Nova Alea

Nova Alea has a go at criticizing the state of urban housing

Molleindustria’s Nova Alea is a parable in search of a game. It is the story of real estate speculation, housing bubbles, and capitalism run amok. The story takes place on a chessboard—that or a graveyard for skyscrapers. Maybe both. “For its masters,” the gentle-voiced narrator intones, “the city was a matrix of financial abstractions.” Note the use of the past tense: that’s the first sign you’re inside a parable. The powers of finance are represented by a tilted pink cube—think Tony Rosenthal’s “Alamo,” but cuter—that floats above the city. More accurately, it looms, dropping capital in underdeveloped neighborhoods and hopefully…


Artist gives brutalist architecture a singing voice

Brutalist architecture has gotten a bad rap over the years—so much so that Goldfinger, the villain of James Bond fame, was named after Ernő Goldfinger, an architect inspired by brutalism. Mo H. Zareei (aka mHz) is trying to fight back against this societal repulsion with his evocative sound sculptures. He’s an Iranian electronic musician, sound artist, and music technology researcher, who is actively finding ways to use his interests in both brutalist architecture and noise to show how nuanced and poetic these two concepts can really be. In his series machine brut(e), Zareei makes use of three sound sculptures rasper, Mutor and rippler, to make unusual audiovisual combinations. Each…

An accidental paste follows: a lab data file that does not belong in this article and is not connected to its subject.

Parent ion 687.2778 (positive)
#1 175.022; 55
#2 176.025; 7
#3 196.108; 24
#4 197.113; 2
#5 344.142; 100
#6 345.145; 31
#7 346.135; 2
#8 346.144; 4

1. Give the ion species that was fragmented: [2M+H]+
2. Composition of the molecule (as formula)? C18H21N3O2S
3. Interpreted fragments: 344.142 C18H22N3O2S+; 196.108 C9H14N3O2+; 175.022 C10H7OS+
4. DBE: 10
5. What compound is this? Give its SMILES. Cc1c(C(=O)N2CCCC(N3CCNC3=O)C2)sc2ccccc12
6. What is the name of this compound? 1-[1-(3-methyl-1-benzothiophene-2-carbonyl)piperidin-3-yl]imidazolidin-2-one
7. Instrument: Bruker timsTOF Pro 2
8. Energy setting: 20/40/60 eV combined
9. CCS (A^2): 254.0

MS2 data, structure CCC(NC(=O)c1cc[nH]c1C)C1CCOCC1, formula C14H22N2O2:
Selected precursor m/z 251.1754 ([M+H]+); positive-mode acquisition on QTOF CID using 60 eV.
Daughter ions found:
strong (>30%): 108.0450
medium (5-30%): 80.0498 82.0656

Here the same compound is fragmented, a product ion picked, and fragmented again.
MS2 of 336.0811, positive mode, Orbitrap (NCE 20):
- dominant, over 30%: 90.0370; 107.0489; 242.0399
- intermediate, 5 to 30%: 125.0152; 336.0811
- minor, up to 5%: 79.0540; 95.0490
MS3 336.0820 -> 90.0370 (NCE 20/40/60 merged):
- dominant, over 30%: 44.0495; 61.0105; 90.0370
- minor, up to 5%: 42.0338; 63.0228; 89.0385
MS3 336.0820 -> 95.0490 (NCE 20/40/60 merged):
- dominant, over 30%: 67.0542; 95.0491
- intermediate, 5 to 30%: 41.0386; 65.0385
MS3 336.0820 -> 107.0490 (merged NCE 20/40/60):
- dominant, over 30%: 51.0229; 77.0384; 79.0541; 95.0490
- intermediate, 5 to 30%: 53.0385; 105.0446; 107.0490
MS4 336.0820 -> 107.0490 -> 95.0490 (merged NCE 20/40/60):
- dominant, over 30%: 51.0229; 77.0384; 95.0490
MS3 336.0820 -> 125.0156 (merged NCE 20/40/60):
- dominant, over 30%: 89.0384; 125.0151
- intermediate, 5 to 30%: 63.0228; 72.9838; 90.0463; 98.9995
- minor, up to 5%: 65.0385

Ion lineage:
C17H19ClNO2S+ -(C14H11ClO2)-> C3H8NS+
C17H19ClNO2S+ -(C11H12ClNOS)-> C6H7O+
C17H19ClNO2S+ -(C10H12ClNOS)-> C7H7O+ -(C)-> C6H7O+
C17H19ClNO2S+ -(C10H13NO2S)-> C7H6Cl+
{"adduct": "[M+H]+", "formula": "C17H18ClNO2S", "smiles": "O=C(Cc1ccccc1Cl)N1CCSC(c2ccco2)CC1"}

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It’s time to confront the uncanny potential of virtual architecture

A room enclosed on all sides sits naked in grayspace. Inside is a trunk, a bed, a tube, a radiator, a light, and little else. A sharp sound swells and suddenly the room snaps out of place. Now it is upside-down. You can’t even enter through the open doorway, barely able to peer inside through the window, the objects once sat neatly now thrown into disarray across a ceiling that is now a floor. The sound comes again and the room changes, again. It sits as it did before, at the center of a square cut of rock floating in a…


High-Rise; a very British psychopathology

The first time I saw the Barbican Estate in London I was entranced. The layered terraces of pitted concrete, the crisscrossing walkways, those monolithic towers that seemed—as with Petra or Al-Hijr—like they might have been carved out of natural stone. It is rare, especially in a city like London, as layered and complex as a geological event, to walk into such a large space that feels so designed, so ordained. Yet, setting foot in those 20 acres of roughened concrete, I somehow felt that I was stepping into an idea, or an ideal, and out of reality entirely. Even now,…


Visit the latest haunted cities from the queen of horror games